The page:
Physicians’ Internet Use: Diffusion Through Compatibility And Observability
Free (open access)
F. Chew & W. Grant
A national mail survey of 683 randomly selected US family physicians was conducted using diffusion of innovations theory to assess Internet use perceptions and identify sources from which physicians obtained medical information. Continuing medical education (CME), medical journals and professional colleagues were the top three sources of medical information. Internet use diffused through five starting points and three paths. They are 1) assessing the professional association website as helpful, 2) taking a CME course on Internet navigation or participating in an Internet demonstration, 3) having a teaching hospital affiliation, 4) a lower patient load and 5) recent professional training (within the past 10 years). From here the three pathways included observing its benefits, utilization compatibility and ease, and getting useful information. Continuing medical education with an emphasis on demonstration constitutes the optimal means for socializing family physicians to learn how to navigate the Internet. Keywords: Internet use, family physicians, diffusion. 1 Introduction Family medicine has increasingly become an information-intensive specialty reliant on relevant original research published in many multidisciplinary and subspecialty journals . Therefore, practitioners must be knowledgeable about the best evidence for clinical practice from disease screening to bioterrorism threat response and assisting patients to assess Internet health information. More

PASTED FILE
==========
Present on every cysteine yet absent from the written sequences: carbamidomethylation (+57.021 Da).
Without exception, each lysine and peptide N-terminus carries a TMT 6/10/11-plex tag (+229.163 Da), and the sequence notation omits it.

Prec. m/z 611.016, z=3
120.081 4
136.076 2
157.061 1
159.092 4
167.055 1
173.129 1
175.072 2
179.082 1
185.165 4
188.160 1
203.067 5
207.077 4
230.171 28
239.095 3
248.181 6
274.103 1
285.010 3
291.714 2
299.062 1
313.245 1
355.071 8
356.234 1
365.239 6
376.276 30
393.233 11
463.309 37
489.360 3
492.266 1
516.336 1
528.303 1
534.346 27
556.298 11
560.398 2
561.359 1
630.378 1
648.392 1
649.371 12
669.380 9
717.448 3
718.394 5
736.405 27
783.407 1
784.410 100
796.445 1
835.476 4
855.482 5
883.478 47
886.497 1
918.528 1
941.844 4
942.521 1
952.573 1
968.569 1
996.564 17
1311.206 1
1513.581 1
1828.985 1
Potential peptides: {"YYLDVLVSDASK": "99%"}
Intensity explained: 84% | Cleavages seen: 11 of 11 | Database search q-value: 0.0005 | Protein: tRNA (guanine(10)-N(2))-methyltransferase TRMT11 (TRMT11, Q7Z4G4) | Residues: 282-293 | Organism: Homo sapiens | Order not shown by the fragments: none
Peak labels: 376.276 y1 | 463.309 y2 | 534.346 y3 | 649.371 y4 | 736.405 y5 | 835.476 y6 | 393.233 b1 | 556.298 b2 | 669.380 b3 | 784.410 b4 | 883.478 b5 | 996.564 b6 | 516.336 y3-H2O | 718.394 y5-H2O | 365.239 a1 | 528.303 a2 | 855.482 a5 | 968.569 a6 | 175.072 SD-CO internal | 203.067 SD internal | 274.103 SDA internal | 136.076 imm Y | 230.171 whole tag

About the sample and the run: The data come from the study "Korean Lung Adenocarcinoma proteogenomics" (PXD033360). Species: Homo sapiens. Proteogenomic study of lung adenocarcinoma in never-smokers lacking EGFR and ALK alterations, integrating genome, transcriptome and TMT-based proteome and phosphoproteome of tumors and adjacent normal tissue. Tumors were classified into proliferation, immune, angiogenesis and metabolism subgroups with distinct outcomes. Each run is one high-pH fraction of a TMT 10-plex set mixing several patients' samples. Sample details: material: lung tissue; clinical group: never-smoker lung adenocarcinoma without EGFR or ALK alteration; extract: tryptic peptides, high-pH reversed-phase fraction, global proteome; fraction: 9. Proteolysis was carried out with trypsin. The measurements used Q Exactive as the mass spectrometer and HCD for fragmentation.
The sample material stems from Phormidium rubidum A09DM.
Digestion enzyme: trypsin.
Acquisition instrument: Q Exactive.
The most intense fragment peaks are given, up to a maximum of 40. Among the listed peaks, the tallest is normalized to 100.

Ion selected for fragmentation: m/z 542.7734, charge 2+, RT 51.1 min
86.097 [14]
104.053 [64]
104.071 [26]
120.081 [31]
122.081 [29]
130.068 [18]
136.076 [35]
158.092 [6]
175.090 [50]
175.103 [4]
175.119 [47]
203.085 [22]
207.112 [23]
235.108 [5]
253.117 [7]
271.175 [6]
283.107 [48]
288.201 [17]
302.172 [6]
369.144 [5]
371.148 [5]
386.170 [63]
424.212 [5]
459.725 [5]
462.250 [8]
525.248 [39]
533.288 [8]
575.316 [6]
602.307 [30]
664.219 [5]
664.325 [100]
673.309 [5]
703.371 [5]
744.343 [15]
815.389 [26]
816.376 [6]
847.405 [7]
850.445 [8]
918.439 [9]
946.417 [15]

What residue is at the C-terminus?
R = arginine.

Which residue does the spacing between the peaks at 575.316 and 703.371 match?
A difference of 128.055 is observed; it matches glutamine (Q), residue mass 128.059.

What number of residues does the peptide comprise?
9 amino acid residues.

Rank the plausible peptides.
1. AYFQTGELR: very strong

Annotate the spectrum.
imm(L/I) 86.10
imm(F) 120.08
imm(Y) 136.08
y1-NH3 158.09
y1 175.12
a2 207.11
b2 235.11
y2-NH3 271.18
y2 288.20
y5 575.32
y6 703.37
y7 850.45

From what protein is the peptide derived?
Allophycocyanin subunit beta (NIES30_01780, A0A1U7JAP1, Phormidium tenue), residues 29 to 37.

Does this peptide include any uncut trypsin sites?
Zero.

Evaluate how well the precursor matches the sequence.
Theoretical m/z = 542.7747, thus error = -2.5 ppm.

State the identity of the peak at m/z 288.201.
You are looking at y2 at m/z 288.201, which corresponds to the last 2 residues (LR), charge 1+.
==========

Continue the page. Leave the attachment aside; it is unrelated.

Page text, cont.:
Internet use, family physicians, diffusion.